Westminster missing child exercise hones police response

Posted at 6:17 PM, Jul 20, 2017
and last updated 2017-07-20 20:47:17-04

WESTMINSTER, Colo. – We see all too often the desperation in their faces -- parents of a missing or abducted child behind a cluster of microphones pleading for their safe return.

While the parent’s turmoil is painfully perceptible, what goes on behind the scenes of a missing child investigation is often not. But Thursday during a training exercise, Westminster Police and the FBI shed some light into those tactics and on what immediate actions are crucial to improving the odds of a happy outcome.

Within minutes of a verified child abduction, local and state police will move -- setting up roadblocks and a command post. They will then comb the neighborhood, searching houses, car trunks and even trash cans.

Police will ask parents for pictures of their child, but they don't want touched up or professional photos. Those types of photos convey an unrealistic image of the child.

Local police take the initial tip and assess the seriousness of the situation.

“We consider, 'have they been missing before? Are there any family issues we need to be concerned about?'” said Castle Rock Police Chief Jack Cauley. “If we get to the point where we feel like, ‘Hey there is a little bit more to this.’ We will call the FBI for their resources.”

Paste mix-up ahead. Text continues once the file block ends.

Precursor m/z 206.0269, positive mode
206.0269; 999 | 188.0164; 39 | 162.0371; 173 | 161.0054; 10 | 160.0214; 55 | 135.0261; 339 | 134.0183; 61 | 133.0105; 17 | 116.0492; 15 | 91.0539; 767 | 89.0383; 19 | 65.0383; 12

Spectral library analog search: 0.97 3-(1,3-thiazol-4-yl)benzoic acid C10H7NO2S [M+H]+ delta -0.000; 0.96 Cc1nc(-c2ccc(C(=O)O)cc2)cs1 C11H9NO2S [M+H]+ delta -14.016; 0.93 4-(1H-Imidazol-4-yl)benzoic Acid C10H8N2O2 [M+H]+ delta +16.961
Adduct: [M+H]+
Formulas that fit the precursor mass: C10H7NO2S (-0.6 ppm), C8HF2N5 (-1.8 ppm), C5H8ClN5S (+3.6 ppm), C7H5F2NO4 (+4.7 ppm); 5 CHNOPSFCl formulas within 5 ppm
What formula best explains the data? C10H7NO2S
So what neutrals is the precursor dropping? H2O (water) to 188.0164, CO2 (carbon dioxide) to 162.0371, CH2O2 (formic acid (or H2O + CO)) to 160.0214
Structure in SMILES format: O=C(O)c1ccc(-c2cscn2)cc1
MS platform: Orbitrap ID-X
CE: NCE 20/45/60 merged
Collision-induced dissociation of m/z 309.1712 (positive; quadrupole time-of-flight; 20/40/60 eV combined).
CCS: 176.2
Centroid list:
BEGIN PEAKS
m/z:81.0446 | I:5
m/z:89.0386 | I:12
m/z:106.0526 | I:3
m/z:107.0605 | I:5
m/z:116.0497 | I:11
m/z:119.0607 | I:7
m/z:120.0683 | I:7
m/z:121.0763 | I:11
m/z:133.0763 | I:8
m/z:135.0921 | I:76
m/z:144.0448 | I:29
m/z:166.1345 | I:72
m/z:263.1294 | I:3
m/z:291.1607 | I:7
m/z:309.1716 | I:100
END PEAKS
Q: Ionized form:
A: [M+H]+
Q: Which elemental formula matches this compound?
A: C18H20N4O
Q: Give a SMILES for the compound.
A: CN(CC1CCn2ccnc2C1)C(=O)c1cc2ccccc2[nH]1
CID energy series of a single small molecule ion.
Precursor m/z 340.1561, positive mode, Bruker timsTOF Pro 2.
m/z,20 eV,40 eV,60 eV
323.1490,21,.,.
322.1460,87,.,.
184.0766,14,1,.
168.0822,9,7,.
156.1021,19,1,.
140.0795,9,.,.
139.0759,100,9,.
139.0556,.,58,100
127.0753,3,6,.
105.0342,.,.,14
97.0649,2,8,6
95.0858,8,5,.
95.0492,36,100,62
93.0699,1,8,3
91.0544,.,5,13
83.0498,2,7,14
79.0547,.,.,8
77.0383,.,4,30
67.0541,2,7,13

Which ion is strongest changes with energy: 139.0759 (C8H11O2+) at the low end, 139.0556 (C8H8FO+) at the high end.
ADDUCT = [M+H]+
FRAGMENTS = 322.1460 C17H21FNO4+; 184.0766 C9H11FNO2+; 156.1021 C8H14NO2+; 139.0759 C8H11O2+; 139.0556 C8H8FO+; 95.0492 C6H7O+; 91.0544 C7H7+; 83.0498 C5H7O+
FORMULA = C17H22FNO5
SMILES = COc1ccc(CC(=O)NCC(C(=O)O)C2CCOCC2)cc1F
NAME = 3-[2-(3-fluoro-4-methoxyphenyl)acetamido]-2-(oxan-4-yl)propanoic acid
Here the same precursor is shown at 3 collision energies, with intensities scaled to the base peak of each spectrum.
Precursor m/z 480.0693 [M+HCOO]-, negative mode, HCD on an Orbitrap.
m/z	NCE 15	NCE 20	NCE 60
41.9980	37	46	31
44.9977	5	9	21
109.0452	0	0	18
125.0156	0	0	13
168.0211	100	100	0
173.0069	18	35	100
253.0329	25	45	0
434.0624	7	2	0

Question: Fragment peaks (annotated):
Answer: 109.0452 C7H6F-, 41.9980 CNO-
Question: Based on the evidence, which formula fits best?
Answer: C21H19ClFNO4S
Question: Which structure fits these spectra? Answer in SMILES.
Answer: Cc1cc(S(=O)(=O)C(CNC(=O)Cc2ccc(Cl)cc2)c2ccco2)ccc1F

The FBI has a team that can fly into any community within hours.
"We have technical resources, whether there is an exploitation on social media, cell phone analysis, and we have behavioral analysis at Quantico,” said Joshua Wilson, an FBI agent with the Child Abduction team.

Wilson says it’s crucial the search begins immediately.

"Of the children taken and murdered, 76 percent of those children are killed within the first three hours,” said Wilson.

When you think of a child abduction, it's not always the bad guy using a small puppy to lure a kid. In one very recent case, a man said he had a note from the boy's mother. The child was abducted when he reached for the note.

Training such as Thursday’s exercise helps local police develop strong relationships with state and federal officials before a real child goes missing.